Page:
In keeping with this, we find the further statement in Romans 8 that while "they that are in the flesh cannot please God," we are not "in the flesh, but in the Spirit," if indeed the Spirit of God dwells in us (Rom. 8 and 9). He indwells us that He may control us, giving us the capacity to walk in newness of life and serve in newness of spirit, producing thus within us a state that corresponds to our standing without. If "in Christ Jesus" expresses our standing, "in the Spirit " expresses our state.
The flesh still being in us, we may all too easily pander to it, and thus grieve the Holy Spirit by whom we are sealed to the day of redemption, and this to our spiritual loss. We may also lose the sense and confidence of our standing in Christ, also to our spiritual loss, but no failure of this sort on our side impairs what God has wrought in His wonderful grace. In Christ we stand, no matter what our feelings may be. If we sow to the flesh we shall of the flesh reap corruption, but the Spirit as the Comforter abides with us forever, and if we walk in the Spirit we shall not fulfil the lust of the flesh. In Him we possess the power that enables us rightly to serve God.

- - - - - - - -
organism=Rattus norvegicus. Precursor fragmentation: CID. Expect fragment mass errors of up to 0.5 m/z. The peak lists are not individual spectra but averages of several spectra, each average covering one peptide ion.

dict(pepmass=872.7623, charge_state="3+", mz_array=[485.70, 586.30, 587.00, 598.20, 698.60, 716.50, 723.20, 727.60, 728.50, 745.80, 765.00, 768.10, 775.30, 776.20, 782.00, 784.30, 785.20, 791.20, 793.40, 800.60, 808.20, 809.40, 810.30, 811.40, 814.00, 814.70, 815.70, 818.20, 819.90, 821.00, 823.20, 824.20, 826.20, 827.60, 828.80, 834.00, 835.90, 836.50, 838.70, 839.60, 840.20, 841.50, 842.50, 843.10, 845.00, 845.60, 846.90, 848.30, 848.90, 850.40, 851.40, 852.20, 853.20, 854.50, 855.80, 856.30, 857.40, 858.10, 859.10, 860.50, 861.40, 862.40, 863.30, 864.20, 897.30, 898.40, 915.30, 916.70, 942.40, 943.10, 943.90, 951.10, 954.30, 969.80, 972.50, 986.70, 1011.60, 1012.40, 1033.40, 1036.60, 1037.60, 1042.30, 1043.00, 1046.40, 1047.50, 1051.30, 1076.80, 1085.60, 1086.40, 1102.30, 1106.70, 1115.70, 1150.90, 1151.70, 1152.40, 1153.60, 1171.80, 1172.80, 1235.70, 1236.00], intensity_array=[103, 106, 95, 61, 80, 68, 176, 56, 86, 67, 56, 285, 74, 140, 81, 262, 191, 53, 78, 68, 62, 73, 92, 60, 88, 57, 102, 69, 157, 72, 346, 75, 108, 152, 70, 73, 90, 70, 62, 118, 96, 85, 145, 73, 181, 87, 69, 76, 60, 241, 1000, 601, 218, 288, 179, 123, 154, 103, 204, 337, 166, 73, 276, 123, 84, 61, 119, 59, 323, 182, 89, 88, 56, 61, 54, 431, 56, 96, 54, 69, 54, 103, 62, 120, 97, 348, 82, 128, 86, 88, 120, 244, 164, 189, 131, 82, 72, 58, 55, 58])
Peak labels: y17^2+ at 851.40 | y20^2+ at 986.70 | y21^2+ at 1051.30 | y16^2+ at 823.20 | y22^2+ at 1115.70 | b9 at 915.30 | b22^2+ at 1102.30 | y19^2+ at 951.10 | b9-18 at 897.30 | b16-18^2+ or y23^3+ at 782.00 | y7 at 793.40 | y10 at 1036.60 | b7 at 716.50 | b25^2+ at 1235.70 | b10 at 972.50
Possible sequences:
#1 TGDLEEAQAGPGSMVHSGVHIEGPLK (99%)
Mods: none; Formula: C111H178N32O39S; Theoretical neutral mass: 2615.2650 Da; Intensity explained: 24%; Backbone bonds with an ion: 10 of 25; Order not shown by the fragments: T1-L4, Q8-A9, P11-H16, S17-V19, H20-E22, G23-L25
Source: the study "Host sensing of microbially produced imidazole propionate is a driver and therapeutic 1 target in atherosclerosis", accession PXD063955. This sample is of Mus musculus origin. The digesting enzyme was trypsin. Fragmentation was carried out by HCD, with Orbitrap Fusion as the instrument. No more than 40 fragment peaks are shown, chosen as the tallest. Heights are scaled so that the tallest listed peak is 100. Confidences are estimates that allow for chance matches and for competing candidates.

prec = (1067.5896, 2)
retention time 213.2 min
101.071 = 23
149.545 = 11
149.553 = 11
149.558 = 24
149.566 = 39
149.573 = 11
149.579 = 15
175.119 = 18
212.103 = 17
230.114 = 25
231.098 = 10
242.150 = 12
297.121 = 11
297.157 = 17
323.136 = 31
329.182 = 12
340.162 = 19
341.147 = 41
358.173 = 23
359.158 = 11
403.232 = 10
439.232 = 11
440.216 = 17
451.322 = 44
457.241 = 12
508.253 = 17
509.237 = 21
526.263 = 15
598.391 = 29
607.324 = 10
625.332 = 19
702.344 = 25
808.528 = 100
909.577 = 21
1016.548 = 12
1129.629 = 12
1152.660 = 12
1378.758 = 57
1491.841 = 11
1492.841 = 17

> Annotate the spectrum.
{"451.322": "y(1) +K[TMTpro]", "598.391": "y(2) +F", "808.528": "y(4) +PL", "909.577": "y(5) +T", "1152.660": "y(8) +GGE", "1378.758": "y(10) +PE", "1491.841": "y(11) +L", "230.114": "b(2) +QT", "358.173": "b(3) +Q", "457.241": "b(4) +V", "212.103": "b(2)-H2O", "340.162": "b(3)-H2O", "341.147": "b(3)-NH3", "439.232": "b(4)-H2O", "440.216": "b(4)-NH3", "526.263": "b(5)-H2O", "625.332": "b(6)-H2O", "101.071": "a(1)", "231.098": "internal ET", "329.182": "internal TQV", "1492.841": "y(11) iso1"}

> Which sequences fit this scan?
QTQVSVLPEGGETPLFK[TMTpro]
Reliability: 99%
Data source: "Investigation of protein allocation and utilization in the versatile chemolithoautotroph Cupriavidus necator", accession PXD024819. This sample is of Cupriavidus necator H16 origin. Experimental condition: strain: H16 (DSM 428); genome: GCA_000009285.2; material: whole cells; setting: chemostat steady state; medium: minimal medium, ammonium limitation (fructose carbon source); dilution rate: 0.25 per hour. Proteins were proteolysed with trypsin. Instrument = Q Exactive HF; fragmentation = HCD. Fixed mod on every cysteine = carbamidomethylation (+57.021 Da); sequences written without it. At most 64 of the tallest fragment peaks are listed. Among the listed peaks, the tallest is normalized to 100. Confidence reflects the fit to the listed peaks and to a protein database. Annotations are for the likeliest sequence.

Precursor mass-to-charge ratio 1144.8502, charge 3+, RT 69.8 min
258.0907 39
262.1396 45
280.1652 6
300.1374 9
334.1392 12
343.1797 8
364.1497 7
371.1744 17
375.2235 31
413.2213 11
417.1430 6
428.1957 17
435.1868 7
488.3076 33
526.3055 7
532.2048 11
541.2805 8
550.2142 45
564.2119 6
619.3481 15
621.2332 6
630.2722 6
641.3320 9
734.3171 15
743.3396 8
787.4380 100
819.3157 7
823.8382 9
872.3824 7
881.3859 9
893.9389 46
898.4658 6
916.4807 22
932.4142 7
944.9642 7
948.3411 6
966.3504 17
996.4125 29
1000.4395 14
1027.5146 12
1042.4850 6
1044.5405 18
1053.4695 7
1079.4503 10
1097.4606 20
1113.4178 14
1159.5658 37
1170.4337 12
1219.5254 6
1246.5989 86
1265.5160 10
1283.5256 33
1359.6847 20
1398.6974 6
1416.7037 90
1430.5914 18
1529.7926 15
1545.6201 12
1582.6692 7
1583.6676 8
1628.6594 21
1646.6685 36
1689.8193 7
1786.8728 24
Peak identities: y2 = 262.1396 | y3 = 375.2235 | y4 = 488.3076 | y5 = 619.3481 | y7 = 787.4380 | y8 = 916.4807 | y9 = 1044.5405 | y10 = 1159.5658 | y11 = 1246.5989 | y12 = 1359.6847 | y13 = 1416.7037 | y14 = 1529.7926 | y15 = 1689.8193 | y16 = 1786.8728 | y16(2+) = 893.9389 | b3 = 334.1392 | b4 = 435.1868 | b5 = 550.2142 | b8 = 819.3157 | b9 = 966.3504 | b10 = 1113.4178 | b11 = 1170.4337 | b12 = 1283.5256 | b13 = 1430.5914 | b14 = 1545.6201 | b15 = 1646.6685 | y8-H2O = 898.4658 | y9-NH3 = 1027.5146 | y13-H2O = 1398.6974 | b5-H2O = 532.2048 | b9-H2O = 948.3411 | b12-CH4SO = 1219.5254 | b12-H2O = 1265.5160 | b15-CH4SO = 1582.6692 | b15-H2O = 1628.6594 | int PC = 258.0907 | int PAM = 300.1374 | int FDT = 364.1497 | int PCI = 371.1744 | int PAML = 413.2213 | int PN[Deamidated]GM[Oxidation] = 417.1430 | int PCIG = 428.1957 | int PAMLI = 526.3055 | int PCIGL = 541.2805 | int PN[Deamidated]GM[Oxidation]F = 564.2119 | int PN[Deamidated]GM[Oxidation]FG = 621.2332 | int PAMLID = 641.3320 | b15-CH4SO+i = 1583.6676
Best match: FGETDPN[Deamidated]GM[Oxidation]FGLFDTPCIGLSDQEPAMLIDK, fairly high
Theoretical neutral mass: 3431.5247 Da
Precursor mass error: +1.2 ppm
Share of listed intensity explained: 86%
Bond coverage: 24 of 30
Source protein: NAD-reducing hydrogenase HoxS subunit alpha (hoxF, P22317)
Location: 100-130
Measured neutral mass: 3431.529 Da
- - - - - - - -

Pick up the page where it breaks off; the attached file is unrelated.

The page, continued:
Hence, though we have our service mentioned in Romans 6 and Romans 7, it is not until the proper Christian state is revealed, in Romans 8, that the thought of our service is unfolded in detail. Immediately we reach Romans 12 it comes before us. The first step is the presenting of our bodies as "a living sacrifice, holy, acceptable to God," which is described as our "reasonable," or "intelligent" service.
For every one of us the body is the vehicle of thought, speech and action, but it is the Spirit of God who is to control us and not the body. The body is to be livingly devoted to God, as of old sacrifices were devoted to Him in death; and. thus devoted, the ways of the world cease to form us, our very minds are renewed; and doing the will of God, we prove how good, acceptable and perfect that will is. The way of God is ever to work from the within to the without. The diversion from the way of the world to proving for oneself the good way of God, is not something imposed upon us from without, but something produced as the fruit of the renewing of the mind within.